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A Psychological Report is Literally a Mind on Paper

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Abstract

In psychological assessment, there is a tension between oral and written language. This tension is rarely troubled or even noted in clinical practice. For report writing purposes, psychologists routinely transform oral, socially embedded material into written texts. In this paper, I highlight three points in the psychological assessment process where this transformation occurs: one during testing, the second in the analysis and interpretation phase, and the third while writing the final report. As written language is not oral language put on paper, a conceptual linguistic leap is needed that has the potential to subtly distort how the minds of others are represented and constructed. Furthermore, there are literary aspects of scientific psychological report writing that are often invisible to both writers and readers, which leads to additional distortions. Underlying the above-noted conceptual leap is the assumption that the borderline between oral and written language is porous and the principles and rules of each are interchangeable. Some alternative approaches to psychological assessment are offered that acknowledge the specific nature of oral and written language.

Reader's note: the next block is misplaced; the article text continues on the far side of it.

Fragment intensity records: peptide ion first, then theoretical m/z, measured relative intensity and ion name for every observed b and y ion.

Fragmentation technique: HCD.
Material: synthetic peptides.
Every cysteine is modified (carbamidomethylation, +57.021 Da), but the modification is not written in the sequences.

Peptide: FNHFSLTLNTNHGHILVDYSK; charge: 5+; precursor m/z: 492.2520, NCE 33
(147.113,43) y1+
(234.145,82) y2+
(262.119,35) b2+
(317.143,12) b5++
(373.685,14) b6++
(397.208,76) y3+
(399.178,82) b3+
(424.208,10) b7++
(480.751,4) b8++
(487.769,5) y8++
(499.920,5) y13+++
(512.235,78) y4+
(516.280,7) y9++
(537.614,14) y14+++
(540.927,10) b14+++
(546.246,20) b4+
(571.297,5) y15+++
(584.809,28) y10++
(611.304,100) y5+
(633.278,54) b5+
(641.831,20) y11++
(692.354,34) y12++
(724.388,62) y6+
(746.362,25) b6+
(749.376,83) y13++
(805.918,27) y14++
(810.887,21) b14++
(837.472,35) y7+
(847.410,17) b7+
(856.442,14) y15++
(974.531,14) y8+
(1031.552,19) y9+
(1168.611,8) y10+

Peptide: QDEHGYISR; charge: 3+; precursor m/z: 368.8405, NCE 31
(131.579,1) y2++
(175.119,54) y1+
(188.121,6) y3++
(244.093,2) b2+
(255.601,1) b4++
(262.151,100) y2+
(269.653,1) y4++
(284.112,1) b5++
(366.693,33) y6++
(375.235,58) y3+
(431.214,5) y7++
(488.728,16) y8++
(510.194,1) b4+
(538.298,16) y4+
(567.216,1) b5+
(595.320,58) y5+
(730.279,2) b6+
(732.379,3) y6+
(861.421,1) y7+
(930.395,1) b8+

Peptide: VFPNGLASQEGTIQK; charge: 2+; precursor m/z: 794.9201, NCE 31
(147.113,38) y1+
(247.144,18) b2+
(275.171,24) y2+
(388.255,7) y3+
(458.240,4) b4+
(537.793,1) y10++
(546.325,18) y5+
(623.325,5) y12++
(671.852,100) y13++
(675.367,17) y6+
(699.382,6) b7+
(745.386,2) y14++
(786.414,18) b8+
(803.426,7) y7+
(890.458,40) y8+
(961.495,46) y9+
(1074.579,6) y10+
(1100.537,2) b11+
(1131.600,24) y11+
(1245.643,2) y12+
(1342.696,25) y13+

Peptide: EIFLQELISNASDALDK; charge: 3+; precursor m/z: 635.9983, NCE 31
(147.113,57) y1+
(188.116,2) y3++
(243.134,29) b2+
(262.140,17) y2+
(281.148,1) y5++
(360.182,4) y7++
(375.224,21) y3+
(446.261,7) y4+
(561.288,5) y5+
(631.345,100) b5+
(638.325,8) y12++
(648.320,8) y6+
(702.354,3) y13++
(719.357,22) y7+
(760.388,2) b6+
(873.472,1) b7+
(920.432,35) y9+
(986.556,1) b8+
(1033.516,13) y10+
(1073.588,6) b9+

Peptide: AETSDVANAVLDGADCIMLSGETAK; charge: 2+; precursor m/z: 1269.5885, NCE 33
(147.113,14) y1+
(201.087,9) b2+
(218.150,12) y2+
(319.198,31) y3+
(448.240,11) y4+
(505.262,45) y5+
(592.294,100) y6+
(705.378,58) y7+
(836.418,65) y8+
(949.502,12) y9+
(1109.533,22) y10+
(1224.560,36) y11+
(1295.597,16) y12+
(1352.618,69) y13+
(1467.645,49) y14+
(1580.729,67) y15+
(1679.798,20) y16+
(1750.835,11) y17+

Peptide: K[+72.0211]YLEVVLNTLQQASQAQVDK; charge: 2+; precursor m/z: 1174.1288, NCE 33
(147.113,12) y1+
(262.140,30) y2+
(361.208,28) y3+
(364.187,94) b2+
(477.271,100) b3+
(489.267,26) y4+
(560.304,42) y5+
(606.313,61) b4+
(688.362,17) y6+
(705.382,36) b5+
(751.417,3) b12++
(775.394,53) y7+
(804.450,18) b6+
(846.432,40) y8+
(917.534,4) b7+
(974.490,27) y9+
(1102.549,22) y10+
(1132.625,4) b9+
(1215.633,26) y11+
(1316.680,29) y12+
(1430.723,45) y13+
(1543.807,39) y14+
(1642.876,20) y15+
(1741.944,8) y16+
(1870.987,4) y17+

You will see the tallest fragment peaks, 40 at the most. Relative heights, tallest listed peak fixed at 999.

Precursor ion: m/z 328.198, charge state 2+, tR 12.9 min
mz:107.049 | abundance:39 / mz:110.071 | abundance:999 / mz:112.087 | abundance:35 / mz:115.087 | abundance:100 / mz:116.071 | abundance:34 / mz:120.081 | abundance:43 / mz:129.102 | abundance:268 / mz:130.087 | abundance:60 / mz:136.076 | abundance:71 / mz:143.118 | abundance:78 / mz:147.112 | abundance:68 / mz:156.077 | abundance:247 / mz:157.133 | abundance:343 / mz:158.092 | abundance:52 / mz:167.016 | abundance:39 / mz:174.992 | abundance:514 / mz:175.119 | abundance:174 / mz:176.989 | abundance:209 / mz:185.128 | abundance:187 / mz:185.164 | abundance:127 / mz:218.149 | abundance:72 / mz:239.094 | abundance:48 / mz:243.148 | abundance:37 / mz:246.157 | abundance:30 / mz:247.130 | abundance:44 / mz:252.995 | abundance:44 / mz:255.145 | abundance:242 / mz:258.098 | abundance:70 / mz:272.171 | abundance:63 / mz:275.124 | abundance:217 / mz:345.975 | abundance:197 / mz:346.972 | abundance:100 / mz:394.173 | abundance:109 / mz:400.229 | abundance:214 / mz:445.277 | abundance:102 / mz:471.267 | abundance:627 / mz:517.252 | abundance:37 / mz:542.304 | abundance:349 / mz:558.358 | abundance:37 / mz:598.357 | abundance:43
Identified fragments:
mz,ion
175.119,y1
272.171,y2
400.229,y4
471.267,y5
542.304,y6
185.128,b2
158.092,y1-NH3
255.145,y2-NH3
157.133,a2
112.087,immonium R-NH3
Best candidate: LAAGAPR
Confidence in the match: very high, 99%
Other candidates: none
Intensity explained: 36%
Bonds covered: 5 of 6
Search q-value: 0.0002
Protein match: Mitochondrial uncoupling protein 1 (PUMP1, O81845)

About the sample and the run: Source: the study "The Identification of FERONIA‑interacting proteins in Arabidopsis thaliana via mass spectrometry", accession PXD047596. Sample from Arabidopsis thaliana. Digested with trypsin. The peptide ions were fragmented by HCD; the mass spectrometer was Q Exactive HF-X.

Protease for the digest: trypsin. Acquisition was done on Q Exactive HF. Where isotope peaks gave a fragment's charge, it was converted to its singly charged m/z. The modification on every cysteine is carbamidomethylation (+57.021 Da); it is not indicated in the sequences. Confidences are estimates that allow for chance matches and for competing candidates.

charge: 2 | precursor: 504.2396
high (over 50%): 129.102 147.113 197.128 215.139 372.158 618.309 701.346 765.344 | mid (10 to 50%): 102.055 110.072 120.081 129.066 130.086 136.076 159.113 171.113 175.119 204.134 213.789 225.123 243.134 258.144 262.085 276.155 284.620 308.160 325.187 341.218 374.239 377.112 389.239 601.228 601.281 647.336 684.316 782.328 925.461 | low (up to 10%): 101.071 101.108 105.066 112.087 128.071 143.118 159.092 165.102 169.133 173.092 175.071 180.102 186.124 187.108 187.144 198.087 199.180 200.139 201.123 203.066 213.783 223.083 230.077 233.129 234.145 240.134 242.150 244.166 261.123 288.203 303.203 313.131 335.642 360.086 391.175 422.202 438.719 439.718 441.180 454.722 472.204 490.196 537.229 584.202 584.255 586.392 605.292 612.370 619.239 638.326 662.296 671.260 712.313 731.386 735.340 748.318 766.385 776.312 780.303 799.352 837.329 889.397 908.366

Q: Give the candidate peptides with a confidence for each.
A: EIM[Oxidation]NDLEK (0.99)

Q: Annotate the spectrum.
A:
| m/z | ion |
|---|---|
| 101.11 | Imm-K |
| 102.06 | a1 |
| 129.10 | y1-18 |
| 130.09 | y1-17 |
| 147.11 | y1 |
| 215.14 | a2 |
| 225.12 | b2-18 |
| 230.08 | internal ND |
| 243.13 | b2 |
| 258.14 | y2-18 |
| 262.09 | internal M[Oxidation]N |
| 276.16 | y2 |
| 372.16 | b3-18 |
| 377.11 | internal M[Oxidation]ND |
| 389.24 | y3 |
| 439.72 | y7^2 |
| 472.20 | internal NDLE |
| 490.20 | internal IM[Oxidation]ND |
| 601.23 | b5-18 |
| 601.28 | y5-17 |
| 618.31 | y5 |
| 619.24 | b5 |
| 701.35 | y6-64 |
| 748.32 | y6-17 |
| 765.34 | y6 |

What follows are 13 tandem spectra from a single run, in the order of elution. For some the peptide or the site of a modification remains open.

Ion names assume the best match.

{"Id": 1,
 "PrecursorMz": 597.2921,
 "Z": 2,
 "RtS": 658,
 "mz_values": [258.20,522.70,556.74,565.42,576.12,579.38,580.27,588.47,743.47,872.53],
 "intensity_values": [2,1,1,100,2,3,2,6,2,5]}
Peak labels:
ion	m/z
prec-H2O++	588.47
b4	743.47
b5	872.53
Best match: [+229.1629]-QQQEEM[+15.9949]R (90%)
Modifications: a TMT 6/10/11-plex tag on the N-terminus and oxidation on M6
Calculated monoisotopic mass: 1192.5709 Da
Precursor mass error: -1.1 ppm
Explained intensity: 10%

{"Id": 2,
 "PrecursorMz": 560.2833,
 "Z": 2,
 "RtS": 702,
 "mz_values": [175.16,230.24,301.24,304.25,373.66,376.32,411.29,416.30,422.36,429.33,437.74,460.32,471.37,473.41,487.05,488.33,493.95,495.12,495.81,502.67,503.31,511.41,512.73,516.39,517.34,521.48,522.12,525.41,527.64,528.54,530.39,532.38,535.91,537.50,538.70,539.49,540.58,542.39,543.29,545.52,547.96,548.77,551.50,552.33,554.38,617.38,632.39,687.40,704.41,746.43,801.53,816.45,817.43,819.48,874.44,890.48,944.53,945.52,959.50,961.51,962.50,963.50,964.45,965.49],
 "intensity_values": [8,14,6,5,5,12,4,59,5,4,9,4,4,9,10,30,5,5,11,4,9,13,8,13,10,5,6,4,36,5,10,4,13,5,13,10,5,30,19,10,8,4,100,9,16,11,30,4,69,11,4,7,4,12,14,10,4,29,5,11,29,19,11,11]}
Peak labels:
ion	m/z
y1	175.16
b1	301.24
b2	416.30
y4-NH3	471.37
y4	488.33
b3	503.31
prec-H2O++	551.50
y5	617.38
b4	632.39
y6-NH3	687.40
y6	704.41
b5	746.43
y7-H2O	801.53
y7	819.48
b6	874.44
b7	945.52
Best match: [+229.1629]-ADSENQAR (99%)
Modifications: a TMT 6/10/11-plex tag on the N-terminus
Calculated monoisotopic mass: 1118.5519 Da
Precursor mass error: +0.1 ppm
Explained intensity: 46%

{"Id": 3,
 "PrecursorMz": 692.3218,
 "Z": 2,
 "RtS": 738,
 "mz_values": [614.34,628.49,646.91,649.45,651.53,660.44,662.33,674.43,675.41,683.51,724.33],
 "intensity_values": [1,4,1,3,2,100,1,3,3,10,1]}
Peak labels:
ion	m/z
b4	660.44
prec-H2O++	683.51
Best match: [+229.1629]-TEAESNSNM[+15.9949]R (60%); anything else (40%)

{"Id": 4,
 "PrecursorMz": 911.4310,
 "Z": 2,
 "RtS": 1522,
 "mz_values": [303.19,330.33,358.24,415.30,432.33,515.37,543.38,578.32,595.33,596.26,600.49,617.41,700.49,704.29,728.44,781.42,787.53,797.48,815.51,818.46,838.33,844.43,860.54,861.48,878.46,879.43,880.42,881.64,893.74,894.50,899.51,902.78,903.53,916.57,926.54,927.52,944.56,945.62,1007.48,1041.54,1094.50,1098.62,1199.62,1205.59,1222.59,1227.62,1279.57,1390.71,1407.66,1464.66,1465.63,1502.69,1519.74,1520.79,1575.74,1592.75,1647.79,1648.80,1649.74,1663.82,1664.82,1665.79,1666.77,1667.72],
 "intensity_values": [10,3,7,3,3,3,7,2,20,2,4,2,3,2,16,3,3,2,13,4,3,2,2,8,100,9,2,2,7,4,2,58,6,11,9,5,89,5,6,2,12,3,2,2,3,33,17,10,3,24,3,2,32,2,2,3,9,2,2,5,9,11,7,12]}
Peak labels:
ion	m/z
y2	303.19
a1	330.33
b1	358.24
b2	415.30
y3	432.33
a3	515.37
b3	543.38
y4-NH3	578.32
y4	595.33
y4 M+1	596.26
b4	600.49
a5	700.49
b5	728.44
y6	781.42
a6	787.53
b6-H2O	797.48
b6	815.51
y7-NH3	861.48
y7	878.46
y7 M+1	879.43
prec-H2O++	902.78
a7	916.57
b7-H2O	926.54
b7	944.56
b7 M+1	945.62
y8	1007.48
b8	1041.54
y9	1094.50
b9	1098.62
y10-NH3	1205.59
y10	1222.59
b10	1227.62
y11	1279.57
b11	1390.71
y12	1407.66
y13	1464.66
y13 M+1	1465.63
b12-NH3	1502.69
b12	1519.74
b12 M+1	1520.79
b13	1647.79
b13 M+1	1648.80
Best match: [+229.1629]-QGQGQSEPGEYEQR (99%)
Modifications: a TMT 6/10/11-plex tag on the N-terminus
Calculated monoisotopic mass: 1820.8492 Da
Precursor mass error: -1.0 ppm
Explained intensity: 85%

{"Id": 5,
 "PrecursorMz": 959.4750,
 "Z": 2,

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Correspondence to Maria I. Medved.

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Appendix A

Appendix A

Transcription Conventions

CAPITALS :

Speech that is louder than surrounding speech

Italics :

Increase in pitch

Underlining :

Emphasis

(:):

Prolongation of proceeding vowel

>  < ::

 Slow down talk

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Medved, M.I. A Psychological Report is Literally a Mind on Paper. Interchange (2020). https://doi.org/10.1007/s10780-020-09388-z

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Keywords

  • Assessment
  • Report-writing
  • Psychology
  • Literacy
  • Testing